Channel 4 - Thailand: Lessons in Terror

Untitled from eric hanson on Vimeo.

This Unreported World reveals how just several hours drive away from the tourist hotspot of Phuket, Islamic extremists are waging a murderous campaign against Buddhist teachers in a largely hidden conflict that has turned hundreds of primary schools into bloody battlegrounds.

Southern Thailand is home to one of the most violent conflicts in South East Asia, with more than three thousand people killed since 2004 out of a population of just two million.

Armed Islamic separatists are targeting state schools because they regard the education system as an attempt by Bangkok to impose Buddhist Thai culture on a region that is mainly Muslim and ethnic Malay. Human Rights Watch describes the violent campaign, which also targets doctors and monks, as ethnic cleansing.

Reporter Seyi Rhodes and Producer Andy Wells begin their journey at the home of 36-year-old teacher Deeranan Sairee in Yala, one of the most dangerous areas in the region. Many areas are under curfew and attacks by insurgents, including roadside bombings, are a daily occurrence.

Deeranan and her fellow teachers at Grong Pi Nang Primary School are escorted in convoys of heavily armed troops on the daily school run. In a graphic illustration of the risks they face, one of their colleagues has just been shot dead, on the day before the team arrives.

The insurgents have killed more than 100 teachers and forced the closure of more than 900 state schools, following a sustained campaign of bombing and shootings. Teachers now routinely carry pistols to protect themselves.

The team visits teacher Nangnoi Janaphiban, a colleague of Deeranan and the wife of the school's principle. Nangnoi and her husband Sittichai were attacked by insurgents as they drove home from school last year and he remains in a coma after being shot through the neck. Nangnoi tells Unreported World that Buddhists in the south are being driven out of the area and she's not going back.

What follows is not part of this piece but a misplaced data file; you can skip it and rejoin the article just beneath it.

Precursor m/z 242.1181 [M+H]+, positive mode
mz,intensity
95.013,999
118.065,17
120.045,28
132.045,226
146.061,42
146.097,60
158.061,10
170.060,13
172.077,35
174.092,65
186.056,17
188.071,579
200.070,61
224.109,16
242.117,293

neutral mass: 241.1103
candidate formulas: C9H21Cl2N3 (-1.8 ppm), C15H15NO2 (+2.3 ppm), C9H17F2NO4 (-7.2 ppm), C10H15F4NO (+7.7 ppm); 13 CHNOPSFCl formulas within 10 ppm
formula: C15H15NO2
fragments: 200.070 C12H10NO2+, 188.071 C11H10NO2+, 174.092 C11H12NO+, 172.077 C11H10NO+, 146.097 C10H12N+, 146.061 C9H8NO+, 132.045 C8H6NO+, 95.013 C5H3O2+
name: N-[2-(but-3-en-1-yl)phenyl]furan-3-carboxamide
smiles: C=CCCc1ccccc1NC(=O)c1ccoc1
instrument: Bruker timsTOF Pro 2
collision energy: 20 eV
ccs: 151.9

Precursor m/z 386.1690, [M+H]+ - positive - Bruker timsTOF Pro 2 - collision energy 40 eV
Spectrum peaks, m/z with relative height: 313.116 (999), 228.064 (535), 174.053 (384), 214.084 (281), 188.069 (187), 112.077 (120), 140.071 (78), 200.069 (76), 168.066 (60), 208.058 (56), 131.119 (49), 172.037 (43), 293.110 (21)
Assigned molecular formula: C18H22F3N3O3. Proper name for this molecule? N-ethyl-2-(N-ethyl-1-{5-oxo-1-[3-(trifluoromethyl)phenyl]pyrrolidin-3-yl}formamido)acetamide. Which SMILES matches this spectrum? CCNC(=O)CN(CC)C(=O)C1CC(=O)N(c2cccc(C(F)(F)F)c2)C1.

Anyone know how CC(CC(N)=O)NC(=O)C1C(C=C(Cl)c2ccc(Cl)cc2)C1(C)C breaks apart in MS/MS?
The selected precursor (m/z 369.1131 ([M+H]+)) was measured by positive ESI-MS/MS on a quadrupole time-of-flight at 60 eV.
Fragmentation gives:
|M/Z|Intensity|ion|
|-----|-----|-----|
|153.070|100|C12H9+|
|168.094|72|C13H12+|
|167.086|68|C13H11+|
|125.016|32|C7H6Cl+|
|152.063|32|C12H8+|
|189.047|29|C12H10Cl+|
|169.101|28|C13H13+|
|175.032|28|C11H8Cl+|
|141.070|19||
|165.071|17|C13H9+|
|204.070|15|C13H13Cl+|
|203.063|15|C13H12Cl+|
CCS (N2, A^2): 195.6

Rhodes and Wells move into the 'Red Zone', one of the areas of regular insurgency activity, to visit Bongorsinair village. As in most of the villages in the south, the army has armed local 'village volunteers' with weapons to defend themselves from attack. Fifteen-year-old Hamdi Worka tells Rhodes how he patrols with other boys of his age and recently came under fire from an insurgent attack.

Returning to Sai Buri district the team visits Pondok Bamrung Musliman school. Its principal tells Unreported World that his school is being unfairly targeted by those who believe local Imams are fuelling radicalism and separatism in some schools.

Rhodes and Wells end their journey back in Yala, at the funeral of teacher Totsatid Samitamuksik, who was shot and killed close to the gates of Grong Pi Nang primary school. As they leave the area, it seems clear that, unless something is done, schools will continue to be the frontline of a vicious battle for hearts and minds.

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Frank Kitman